Yesterday, EPA Administrator Lisa Jackson announced the agency’s new Mercury and Air Toxics Standards, which will reduce emissions of heavy metals and acid gases from coal- and oil-fired power plants. The approximately 1,400 units that EPA expects to be affected by the rule (because they aren’t already meeting the standard) will have up to four years to come into compliance. An EPA fact sheet explains, “A range of widely available and economically feasible technologies, practices and compliance strategies are available to power plants to meet the emission limits, including wet and dry scrubbers, dry sorbent injection systems, activated carbon injection systems, and fabric filters.”
In 2016, the rule is expected to deliver health benefits totaling between $37 billion and $90 billion. These come from avoiding:
- 4,200 to 11,000 premature deaths,
- 2,800 cases of chronic bronchitis,
- 4,700 heart attacks,
- 130,000 cases of aggravated asthma
- 5,700 hospital and emergency room visits,
- 6,300 cases of acute bronchitis,
- 140,000 cases of respiratory symptoms,
- 540,000 days when people miss work, and
- 3.2 million days when people must restrict their activities.
Overall, the agency calculates “that for every dollar spent to reduce pollution from power plants, the American public will see up to $9 in health benefits.” We can also expect to see a benefit in terms of jobs:
EPA estimates that manufacturing, engineering, installing and maintaining the pollution controls to meet these standards will provide employment for thousands, potentially including 46,000 short-term construction jobs and 8,000 long-term utility jobs.
The health and job benefits do come with a cost, of course: a nation annual price tag of $9.6 billion, according to EPA estimates. Plants that have already upgraded their equipment can now benefit from their investments, but those that haven’t will have to spend some money. Some of those costs will be passed along to consumers – and, indeed, a couple of the commenters on EPA’s blog post about the new standards refer to higher electric bills they expect to receive. EPA addressed the issue of electricity prices in their proposed rule, noting that costs to consumers in 2015 and beyond depend in part on how much energy efficiency improves. For instance, EPA modeling found the new rule to increase retail electricity prices by 3.7% in 2015, but that would drop to 3.3% with improved energy efficiency — and in 2020 and 2030, the change could either be increases of 2.6% and 1.9%, respectively, or a decrease below baseline if energy efficiency policies are adopted.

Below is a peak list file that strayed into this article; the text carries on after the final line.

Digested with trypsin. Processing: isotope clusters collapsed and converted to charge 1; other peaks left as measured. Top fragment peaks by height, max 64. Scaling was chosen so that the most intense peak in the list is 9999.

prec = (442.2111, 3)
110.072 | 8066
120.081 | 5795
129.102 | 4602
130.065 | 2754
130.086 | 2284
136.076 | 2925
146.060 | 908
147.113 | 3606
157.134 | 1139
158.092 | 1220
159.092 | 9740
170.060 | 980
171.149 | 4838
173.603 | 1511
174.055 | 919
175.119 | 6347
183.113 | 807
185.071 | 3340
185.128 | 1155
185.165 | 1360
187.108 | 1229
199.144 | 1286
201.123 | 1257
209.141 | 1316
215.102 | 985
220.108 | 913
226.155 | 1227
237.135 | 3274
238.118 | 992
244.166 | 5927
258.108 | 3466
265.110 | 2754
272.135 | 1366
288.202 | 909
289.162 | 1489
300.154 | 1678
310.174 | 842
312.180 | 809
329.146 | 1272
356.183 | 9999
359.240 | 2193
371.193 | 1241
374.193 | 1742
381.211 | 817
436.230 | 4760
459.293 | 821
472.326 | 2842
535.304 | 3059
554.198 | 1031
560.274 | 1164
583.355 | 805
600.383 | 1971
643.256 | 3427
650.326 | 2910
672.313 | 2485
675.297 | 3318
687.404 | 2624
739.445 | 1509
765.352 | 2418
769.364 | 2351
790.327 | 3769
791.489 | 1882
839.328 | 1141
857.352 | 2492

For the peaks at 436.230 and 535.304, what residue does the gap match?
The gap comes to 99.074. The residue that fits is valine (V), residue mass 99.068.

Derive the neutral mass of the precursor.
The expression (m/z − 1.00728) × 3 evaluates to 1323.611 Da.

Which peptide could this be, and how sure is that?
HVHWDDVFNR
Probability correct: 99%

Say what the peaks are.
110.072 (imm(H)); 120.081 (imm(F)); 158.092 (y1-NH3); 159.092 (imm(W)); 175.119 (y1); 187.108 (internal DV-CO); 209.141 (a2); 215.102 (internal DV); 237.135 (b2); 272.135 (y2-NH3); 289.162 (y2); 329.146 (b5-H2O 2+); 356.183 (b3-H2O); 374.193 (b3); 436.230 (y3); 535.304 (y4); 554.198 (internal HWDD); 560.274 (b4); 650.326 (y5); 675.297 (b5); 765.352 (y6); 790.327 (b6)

We’ve all benefited financially from relatively cheap electricity, but we’ve all been paying the costs in terms of health. A 3.7% increase in an electric bill can certainly be a hardship for some families, but so is a heart attack or a bad case of childhood asthma.